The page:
I continue to be thoroughly disgusted by the disingenuousness of the health care policy debate in Washington. From a public choice perspective I understand why the debate continues to focus on what I think are the tangential and ancillary questions, and the attempts to tweak and improvise around the edges … but my opinion long has been, and continues to be,
Unless and until we change the differential tax treatment of employer-funded health insurance and remove the third-party payer incentive problems embedded in it, we will have no meaningful change in health care costs or affordability.
Therefore, all of the time and resources that Congress and the administration are pouring into forcing a health care bill are just wasting my tax money and the time and effort of my elected representatives. What they are doing right now is expensive and wasteful wheel-spinning, well deserving of the name “political theater”.
Arnold Kling made a related point on Thursday:
There are two ways to approach reducing the use of high-cost, low-benefit procedures. You can have the government tell people what they can and cannot have. Or you can have individuals pay for a larger fraction of the medical procedures that they consume. It really comes down to those choices.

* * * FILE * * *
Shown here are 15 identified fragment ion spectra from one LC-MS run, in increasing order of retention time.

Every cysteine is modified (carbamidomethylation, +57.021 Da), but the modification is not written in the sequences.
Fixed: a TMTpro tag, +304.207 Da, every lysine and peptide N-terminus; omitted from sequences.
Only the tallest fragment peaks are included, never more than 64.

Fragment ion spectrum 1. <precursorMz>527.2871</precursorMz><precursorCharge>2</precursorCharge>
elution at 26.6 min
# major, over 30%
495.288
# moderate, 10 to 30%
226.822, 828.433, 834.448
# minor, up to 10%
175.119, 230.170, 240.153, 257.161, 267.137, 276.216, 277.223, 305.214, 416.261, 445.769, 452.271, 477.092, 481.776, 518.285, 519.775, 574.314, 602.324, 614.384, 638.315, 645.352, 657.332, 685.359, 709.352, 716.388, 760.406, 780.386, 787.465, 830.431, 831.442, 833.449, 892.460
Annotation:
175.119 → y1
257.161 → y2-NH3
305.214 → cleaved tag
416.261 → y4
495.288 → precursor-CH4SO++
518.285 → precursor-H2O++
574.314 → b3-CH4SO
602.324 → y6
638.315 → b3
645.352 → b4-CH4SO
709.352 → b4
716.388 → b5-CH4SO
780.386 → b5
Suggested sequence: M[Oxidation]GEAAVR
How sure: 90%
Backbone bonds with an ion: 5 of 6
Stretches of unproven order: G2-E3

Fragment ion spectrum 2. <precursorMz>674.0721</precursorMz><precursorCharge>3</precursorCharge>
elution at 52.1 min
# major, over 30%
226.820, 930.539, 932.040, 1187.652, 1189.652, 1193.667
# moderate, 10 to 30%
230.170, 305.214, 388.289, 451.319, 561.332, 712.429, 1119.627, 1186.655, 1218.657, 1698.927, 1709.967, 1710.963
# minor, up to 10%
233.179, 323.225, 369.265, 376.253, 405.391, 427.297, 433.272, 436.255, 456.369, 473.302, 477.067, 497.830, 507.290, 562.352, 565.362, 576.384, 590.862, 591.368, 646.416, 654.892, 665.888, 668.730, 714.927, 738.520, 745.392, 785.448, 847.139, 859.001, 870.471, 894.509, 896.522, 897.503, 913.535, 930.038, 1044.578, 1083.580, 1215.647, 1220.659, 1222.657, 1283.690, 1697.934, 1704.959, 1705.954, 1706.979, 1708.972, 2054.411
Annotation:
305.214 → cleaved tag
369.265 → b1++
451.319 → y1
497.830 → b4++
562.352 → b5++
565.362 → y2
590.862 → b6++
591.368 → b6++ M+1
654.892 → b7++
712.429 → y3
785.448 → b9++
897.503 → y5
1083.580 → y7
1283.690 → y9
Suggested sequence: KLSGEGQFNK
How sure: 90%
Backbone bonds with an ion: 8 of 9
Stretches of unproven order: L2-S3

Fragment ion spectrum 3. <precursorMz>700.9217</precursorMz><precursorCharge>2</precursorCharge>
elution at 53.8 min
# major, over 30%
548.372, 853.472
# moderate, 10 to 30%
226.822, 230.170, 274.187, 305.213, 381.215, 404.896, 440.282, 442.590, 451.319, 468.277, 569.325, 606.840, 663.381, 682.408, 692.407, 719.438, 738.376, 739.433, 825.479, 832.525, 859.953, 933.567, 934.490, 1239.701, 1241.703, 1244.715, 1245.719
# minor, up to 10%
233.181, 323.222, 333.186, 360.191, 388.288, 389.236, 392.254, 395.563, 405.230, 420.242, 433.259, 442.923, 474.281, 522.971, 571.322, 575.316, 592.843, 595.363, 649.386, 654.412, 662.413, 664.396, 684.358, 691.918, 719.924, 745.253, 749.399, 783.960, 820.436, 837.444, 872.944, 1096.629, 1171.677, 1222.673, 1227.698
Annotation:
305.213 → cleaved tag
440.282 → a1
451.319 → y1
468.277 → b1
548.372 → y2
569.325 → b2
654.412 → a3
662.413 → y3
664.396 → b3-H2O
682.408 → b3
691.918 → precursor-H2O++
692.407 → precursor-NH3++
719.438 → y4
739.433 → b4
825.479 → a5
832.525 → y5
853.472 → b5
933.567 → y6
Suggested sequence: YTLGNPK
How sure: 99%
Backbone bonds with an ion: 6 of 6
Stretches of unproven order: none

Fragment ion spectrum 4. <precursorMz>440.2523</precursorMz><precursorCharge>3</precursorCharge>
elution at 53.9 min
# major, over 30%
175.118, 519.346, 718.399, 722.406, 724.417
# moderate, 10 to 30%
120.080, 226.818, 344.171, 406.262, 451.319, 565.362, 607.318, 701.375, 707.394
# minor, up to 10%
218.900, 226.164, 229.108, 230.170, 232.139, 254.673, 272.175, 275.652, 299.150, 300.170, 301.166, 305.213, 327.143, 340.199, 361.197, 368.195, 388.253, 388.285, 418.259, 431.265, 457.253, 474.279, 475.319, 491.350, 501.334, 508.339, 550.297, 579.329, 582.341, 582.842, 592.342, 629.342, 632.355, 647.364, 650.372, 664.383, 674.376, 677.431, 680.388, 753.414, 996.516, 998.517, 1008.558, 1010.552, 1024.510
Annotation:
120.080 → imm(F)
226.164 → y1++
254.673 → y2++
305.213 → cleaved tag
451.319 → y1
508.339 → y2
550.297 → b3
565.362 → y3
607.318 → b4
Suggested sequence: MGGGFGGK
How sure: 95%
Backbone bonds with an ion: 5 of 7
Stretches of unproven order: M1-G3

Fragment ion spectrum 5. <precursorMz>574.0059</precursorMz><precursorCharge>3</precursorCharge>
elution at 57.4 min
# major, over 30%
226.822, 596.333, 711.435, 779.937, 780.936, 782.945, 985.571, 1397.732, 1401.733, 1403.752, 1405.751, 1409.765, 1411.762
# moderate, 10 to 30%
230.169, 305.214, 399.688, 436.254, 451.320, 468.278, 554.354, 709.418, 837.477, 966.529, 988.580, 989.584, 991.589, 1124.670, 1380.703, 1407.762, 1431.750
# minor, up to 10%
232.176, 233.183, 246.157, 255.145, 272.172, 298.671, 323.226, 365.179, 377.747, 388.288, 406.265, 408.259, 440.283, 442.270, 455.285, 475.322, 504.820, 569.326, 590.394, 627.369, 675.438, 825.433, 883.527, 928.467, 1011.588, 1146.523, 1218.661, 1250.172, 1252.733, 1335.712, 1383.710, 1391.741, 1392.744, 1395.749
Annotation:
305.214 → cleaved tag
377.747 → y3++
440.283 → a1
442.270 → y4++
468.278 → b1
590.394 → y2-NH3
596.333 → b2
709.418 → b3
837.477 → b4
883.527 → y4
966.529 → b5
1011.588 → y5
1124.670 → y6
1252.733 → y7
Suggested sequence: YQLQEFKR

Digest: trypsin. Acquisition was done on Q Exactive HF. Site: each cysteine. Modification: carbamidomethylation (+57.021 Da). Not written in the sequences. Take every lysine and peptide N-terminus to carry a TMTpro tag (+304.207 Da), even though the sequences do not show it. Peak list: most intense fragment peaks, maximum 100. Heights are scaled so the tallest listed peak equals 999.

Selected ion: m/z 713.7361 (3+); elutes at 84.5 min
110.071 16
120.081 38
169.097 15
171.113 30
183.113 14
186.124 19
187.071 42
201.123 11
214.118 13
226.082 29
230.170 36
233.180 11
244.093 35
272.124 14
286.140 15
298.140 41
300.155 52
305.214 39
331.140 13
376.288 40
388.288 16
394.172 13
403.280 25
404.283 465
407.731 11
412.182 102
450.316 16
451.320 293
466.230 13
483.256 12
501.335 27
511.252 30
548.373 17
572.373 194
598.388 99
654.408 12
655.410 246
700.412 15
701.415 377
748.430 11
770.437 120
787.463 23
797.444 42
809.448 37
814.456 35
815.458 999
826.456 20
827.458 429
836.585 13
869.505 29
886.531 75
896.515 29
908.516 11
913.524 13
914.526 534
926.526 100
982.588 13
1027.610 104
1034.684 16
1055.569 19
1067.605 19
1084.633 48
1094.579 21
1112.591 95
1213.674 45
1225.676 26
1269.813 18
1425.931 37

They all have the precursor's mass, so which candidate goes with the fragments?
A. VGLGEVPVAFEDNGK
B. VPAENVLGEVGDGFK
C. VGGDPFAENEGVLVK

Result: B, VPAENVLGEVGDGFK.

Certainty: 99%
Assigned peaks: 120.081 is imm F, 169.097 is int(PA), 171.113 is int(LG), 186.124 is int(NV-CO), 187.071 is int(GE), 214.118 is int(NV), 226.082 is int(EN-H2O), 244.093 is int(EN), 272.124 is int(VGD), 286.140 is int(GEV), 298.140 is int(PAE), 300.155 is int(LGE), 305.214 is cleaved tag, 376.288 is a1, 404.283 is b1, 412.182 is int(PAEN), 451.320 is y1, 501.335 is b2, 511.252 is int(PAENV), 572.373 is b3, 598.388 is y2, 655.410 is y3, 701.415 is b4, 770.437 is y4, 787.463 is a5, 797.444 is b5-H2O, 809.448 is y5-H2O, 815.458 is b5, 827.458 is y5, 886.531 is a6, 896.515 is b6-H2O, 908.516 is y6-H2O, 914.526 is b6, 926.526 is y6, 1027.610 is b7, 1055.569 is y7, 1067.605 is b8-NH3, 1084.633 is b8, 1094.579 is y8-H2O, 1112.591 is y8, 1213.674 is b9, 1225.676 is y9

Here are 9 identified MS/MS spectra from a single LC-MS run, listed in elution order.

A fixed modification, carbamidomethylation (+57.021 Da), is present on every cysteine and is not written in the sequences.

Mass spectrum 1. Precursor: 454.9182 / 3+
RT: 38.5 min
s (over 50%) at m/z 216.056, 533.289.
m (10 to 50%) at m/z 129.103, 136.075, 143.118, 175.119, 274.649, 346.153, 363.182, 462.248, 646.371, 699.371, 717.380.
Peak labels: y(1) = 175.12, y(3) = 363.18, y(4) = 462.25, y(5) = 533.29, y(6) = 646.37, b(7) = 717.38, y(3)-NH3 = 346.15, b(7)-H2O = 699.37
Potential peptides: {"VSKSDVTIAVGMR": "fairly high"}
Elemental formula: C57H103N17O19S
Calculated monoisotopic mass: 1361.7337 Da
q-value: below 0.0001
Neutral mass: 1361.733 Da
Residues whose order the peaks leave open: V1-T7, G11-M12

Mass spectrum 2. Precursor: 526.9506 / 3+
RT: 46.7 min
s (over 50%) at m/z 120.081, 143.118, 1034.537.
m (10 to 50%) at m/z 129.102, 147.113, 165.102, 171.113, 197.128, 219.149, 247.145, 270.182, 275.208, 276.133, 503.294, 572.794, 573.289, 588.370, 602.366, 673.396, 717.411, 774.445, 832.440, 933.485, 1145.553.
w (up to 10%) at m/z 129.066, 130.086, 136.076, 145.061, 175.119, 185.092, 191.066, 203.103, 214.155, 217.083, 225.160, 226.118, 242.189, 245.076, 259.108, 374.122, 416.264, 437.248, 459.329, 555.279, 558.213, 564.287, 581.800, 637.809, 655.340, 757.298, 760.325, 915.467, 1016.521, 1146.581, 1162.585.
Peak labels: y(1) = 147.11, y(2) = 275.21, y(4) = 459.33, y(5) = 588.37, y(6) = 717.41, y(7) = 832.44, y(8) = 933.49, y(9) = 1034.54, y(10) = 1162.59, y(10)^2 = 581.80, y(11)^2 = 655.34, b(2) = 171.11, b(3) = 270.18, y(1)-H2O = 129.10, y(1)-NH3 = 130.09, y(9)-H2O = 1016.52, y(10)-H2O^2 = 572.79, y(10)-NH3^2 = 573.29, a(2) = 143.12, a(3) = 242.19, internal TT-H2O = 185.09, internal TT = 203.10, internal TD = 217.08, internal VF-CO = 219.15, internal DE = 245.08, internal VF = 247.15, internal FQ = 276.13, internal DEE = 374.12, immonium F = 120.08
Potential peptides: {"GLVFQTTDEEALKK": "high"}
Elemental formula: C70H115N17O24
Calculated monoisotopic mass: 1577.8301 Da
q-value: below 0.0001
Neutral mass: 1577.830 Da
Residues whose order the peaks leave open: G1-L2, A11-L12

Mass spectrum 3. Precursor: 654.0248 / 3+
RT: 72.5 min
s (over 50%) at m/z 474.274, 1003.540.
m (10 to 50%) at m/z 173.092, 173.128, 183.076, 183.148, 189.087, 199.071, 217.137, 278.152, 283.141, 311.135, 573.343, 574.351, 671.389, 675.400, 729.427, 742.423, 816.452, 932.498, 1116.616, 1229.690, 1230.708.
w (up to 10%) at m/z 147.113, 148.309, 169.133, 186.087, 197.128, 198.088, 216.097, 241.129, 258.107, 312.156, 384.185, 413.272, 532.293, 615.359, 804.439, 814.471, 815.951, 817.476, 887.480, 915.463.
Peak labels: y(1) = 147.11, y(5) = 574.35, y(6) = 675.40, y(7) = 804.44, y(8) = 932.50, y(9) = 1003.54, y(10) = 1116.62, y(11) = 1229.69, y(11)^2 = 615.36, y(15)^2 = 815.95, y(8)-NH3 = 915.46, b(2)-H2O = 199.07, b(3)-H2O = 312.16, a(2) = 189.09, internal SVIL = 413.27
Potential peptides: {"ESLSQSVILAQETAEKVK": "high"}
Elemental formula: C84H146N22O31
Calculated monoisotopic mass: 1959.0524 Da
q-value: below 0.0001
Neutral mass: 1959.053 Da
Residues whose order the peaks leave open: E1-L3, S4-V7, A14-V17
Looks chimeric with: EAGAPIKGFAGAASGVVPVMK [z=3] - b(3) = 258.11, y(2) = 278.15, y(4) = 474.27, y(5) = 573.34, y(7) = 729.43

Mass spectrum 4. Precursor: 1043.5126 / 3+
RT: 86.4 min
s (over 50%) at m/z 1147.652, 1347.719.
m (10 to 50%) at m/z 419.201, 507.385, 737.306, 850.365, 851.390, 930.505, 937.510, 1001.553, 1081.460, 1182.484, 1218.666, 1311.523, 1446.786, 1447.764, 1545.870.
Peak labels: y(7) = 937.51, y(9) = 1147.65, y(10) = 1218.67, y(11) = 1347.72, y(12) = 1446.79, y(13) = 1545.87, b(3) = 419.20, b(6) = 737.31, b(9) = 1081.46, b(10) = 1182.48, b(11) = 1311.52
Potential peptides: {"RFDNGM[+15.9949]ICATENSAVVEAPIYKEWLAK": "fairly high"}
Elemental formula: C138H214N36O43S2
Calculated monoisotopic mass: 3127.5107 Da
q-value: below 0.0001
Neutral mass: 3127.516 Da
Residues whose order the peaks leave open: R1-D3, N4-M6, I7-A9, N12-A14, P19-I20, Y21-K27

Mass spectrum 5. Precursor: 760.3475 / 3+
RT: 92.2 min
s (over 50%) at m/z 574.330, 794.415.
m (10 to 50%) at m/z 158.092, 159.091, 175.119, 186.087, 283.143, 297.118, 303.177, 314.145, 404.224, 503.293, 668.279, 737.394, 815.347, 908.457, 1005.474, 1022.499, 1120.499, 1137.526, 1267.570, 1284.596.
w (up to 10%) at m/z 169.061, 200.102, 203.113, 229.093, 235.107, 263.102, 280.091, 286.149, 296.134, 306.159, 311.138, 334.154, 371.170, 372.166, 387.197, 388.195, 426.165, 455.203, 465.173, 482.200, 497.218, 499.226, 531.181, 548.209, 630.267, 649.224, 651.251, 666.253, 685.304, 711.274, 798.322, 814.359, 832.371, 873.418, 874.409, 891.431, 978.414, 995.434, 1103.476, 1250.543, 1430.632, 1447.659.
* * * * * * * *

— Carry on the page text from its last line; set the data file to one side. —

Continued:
Advocating either one of those is political suicide, and talking about anything else is a waste of time. The Democrats will not advocate government rationing, and the Republicans will not advocate scrapping most of our current system of third-party payment in medicine. Instead, the summit, like the entire “health reform debate” this year, will be a waste of time.
I do, though, think that Arnold is being too generous when he gives the health care summit participants grades ranging from D+ to F-. They are wasting our time and money by refusing to confront and address the core incentive problem, which is the staggeringly distortionary and inefficient coupling of employment and health insurance.